Here is Chapter 3 of my new novel. Chapter 1 can be found here.
On the drive to Dave’s place, I stop at a newsagent and I scan the pile of newspapers and the shelves of magazines, hoping to confirm the date.
I recognise most of the magazine titles. The usual suspects are still there including New Idea and Woman’s Day. Readers Digest and Time, Rugby League Week and two of my old favourites, Playboy and Penthouse. Each of them has a printed date on the front cover of September or October, 1990.
I pick up the Brisbane Daily newspaper – Dave’s paper – and notice the date of September 14, 1990. All of the other papers on the shelf have the same date – September 14, 1990.
I head back out to the car and begin the few minutes’ drive to Dave’s place.
I drive in silence, having turned the radio off. A million thoughts are going through my mind. How could this possibly happen. People don’t just go back in time. Not in real life anyway. It’s been happening in movies and TV shows for as long as I can remember.
I must be sleeping and this is just a bad dream but it is so vivid. I can feel the sun on my face and the wind in my hair. I can smell the aroma of freshly cut grass and of the car air freshener dangling from the rear vision mirror.
My stomach growls and I realise that I haven’t eaten since, well I don’t know since when. I had eaten greasy pizza for dinner last night, but that was 2010. This morning in 1990, I’m not sure when the young version of me had last eaten because I didn’t have those memories. I can remember everything that has happened to me in the past twelve months no problems but it is the past twelve months of 2010 me, not 1990 me.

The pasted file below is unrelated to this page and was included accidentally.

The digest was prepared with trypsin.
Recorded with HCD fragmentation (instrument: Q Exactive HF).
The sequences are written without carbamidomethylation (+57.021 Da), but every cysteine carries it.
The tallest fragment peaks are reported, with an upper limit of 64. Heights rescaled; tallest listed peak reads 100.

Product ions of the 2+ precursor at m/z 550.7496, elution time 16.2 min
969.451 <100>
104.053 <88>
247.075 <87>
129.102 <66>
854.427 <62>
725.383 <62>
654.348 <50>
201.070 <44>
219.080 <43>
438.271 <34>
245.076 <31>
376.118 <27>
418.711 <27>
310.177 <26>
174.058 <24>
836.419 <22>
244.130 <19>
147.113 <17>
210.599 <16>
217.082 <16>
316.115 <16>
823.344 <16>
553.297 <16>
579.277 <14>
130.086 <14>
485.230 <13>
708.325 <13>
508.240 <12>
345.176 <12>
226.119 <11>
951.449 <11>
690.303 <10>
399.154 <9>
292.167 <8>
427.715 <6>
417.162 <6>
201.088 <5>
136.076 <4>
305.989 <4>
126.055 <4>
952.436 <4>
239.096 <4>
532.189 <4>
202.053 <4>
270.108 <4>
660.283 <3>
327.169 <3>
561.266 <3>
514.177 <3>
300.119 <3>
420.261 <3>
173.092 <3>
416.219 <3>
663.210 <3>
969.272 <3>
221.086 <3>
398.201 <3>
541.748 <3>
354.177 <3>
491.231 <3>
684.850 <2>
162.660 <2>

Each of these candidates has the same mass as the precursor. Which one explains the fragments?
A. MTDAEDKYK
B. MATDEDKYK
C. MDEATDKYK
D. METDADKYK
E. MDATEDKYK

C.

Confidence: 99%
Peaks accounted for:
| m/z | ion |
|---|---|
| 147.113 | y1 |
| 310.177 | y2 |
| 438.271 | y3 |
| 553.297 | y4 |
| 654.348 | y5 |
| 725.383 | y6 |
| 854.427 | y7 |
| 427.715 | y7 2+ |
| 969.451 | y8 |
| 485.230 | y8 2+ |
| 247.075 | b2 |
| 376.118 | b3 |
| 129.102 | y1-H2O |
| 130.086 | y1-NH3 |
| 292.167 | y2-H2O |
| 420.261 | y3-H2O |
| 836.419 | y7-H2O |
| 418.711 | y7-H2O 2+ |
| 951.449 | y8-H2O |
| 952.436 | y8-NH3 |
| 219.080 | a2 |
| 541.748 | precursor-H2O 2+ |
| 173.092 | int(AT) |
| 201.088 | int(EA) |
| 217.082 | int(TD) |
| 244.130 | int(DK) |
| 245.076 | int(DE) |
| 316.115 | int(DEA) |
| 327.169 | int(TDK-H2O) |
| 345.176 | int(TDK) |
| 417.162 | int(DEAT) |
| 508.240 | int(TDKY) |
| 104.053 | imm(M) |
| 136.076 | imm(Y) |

I spy a strange sight about 100 metres ahead of me and to the right of the road. It’s a Silvio’s Pizza outlet. I remember the red and yellow logo well with the little car with the big red telephone on top because I use to deliver pizzas for them when I was at uni, but Silvio’s changed to Domino’s and were no longer around.
I make a left onto Addison Rd and then a right into Burness St – Dave’s street. Even though Dave moved out of this house a long time ago I easily remember my way there having spent many a day playing cards and watching the footy or cricket over the years.
There is a Holden Commodore in the carpark and I instantly recognise it as Dave’s old clunker. Beauty, he’s here already.
I park the car and practically race to the stairs and bound up them two at a time. I knock on the door of his flat. I am filled with apprehension and fear. I haven’t rehearsed what I was going to say to him because I honestly have no idea what to say to him.